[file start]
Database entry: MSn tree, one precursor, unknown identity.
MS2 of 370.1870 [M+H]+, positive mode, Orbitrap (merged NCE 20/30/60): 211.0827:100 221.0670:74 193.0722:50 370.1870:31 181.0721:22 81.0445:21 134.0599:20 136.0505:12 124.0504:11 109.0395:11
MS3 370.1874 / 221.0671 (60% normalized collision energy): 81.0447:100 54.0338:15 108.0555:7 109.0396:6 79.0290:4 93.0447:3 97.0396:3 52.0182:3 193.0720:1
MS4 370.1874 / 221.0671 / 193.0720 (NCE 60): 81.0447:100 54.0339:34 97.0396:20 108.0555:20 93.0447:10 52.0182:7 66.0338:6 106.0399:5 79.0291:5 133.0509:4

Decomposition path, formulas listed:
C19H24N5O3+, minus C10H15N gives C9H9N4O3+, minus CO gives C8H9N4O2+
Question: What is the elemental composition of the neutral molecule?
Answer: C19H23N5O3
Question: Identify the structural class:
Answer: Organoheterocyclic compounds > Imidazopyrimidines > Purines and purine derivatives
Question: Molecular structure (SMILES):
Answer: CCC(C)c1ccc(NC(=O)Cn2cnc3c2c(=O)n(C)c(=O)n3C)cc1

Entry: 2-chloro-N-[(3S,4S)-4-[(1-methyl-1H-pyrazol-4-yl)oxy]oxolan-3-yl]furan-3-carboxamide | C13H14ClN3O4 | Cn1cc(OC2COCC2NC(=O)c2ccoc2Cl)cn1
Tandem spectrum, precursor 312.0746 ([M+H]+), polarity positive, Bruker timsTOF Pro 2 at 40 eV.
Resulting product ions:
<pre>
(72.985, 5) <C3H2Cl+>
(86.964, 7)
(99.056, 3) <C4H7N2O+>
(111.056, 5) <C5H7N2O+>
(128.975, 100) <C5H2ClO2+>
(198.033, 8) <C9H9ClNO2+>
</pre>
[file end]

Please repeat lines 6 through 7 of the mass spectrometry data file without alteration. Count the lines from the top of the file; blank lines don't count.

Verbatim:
C19H24N5O3+, minus C10H15N gives C9H9N4O3+, minus CO gives C8H9N4O2+
Question: What is the elemental composition of the neutral molecule?